The skull of the SMNS 51827 specimen of Dorygnathus is preserved palate side up (Figs. 1-6). Even so, enough is shown that we can put a pretty decent skull reconstruction together. Specimen images are from Padian (2009).
This specimen was discovered in 1981 and is among the best for this genus.
Padian reported the fused symphysis of the mandible to be edentulous, but basal pterosaurs have a history of anteriorly projecting teeth there. To Padian’s point, the jaw tips of Campylognathoides and Eudimorphodon are edentulous, but distinct in texture from the rest of the mandible. The tip in Eudimorphodon is not sharp. In Campylognathoides and Dorygnathus it is sharp. So despite demarcation that probably marked the boundary of a keratinous extension, the jaws tips in Dorygnathus are edentulous.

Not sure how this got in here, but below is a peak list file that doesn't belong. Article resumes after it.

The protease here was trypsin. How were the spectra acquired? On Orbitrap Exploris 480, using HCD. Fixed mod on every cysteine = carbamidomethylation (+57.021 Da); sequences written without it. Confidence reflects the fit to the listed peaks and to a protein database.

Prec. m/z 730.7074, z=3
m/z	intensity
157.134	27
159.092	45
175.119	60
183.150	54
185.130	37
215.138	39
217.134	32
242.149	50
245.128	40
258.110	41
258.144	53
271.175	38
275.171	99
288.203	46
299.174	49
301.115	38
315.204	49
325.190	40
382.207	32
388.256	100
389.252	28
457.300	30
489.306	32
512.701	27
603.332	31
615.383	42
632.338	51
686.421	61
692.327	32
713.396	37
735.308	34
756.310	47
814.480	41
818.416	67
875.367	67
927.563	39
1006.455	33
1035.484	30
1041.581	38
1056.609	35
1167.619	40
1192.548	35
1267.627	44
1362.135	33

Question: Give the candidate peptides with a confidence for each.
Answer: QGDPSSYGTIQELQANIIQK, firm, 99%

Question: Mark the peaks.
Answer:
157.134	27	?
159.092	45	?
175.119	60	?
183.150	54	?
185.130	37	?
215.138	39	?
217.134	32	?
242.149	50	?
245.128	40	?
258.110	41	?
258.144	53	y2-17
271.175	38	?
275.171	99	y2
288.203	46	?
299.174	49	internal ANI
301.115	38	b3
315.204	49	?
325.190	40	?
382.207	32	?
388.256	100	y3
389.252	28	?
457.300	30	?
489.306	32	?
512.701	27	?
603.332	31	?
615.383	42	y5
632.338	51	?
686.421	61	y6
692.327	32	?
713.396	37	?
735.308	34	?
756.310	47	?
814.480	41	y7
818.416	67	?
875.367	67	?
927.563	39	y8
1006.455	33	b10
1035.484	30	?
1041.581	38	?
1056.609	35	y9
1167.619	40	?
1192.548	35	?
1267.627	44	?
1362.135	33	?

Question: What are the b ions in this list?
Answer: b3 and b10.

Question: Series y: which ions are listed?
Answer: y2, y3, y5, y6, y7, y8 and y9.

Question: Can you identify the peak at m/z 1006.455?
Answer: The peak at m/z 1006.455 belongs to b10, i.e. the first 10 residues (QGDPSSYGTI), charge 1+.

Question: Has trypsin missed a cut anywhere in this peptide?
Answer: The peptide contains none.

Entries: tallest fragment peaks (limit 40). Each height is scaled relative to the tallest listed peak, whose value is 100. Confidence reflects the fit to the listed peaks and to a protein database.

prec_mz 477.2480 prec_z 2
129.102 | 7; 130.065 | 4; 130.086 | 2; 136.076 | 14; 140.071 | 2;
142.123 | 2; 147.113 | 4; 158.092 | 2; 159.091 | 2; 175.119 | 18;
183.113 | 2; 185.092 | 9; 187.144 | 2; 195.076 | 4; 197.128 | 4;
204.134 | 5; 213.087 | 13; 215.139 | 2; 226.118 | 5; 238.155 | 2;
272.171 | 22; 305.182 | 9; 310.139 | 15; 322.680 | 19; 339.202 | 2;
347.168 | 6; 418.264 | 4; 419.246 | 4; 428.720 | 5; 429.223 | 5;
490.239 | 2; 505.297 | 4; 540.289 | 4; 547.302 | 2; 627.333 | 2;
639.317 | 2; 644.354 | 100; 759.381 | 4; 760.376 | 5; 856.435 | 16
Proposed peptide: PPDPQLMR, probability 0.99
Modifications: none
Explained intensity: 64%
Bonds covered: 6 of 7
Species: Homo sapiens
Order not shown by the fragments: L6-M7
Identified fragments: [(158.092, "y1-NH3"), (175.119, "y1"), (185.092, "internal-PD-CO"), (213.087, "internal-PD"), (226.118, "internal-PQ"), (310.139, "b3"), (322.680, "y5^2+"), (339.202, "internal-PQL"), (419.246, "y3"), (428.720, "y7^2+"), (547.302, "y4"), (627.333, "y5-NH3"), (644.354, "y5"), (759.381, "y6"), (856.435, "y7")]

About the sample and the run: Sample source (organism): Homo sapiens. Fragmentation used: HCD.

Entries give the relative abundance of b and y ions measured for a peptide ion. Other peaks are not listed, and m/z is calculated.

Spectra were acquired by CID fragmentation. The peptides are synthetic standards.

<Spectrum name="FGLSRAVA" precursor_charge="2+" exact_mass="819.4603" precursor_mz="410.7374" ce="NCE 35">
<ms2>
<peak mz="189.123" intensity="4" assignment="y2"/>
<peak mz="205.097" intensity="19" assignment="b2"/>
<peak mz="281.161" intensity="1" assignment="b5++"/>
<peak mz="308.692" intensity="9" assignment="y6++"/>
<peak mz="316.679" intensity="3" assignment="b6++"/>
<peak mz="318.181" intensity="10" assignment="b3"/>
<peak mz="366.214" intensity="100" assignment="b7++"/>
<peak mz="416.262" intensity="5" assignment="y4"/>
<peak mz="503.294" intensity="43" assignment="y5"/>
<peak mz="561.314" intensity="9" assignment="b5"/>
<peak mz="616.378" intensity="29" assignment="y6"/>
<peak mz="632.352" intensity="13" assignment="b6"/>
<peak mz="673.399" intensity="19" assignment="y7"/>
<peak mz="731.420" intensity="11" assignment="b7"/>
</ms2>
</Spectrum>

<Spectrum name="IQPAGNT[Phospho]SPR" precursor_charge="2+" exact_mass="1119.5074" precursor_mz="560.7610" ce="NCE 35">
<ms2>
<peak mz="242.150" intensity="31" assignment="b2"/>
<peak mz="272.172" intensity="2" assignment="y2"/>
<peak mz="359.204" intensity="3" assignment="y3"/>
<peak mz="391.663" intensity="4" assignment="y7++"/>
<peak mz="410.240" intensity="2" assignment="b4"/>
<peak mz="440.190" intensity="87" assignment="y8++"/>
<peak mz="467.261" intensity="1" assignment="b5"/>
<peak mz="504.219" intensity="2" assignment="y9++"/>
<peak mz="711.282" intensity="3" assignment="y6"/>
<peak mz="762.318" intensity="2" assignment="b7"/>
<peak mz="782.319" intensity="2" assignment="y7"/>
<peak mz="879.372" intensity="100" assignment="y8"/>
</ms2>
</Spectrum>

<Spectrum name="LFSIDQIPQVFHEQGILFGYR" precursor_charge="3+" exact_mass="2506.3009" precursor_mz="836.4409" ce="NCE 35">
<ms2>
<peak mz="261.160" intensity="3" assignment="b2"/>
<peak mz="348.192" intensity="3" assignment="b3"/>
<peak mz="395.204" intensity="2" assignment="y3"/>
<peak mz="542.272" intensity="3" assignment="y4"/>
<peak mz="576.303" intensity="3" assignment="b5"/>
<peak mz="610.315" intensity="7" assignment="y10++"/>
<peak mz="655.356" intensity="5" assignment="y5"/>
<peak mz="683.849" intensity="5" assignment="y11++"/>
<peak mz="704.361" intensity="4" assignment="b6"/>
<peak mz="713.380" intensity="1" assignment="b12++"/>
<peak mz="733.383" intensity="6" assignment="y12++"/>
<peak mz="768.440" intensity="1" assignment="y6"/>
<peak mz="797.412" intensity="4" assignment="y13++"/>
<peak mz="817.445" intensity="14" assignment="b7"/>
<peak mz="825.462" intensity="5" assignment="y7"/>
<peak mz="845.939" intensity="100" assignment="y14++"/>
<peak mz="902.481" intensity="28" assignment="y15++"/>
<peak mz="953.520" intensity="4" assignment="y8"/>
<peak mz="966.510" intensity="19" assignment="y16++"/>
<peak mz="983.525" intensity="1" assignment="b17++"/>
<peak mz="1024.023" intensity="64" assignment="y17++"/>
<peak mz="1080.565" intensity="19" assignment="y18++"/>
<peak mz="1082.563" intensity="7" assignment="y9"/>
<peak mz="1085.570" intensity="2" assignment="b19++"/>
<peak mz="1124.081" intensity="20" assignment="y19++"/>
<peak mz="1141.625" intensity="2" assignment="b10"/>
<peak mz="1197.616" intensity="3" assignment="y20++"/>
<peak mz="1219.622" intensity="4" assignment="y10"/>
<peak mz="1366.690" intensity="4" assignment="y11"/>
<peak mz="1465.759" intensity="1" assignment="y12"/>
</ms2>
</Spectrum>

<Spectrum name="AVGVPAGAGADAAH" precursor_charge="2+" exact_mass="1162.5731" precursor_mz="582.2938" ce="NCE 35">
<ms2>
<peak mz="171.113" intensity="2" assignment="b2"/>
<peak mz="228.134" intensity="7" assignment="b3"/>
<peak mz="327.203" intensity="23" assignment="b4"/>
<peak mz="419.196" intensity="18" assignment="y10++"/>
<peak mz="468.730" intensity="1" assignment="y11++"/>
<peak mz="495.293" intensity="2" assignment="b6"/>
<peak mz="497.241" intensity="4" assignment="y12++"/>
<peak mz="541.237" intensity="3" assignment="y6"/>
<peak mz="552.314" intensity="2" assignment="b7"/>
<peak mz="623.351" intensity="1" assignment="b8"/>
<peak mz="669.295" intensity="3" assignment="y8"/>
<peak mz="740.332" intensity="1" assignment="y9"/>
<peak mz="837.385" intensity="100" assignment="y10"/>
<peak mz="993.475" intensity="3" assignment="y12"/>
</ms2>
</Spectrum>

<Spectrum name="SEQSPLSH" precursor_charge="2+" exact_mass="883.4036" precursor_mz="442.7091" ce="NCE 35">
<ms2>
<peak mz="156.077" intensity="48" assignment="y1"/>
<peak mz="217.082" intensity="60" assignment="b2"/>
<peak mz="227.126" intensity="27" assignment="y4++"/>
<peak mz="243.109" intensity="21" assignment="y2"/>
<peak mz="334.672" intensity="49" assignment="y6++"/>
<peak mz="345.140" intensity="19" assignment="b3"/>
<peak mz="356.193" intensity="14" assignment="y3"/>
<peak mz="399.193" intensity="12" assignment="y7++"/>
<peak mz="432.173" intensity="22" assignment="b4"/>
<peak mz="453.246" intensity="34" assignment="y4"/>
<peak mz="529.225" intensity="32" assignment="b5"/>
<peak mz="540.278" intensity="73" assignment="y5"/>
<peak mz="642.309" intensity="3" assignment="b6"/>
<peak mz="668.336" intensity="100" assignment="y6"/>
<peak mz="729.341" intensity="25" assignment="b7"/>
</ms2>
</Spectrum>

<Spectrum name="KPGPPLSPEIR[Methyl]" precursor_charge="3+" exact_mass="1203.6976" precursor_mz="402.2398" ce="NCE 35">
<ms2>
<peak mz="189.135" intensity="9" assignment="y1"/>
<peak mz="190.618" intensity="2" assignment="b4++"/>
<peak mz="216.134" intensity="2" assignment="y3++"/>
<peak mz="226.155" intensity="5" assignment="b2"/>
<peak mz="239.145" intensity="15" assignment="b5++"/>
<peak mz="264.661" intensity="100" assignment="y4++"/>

Different species of Dorygnathus may be identified by the relative length of the antorbital fenestra, whether or not the naris is above the antorbital fenestra or not, and the relative depth of the mandible, among many other traits.
As always, I encourage readers to see specimens, make observations and come to your own conclusions. Test. Test. And test again.
Evidence and support in the form of nexus, pdf and jpeg files will be sent to all who request additional data.
Padian K 2009. The Early Jurassic Pterosaur Dorygnathus banthenis (Theodori, 1830) and The Early Jurassic Pterosaur Campylognathoides Strand, 1928, Special Papers in Paleontology 80, Blackwell ISBN 9781405192248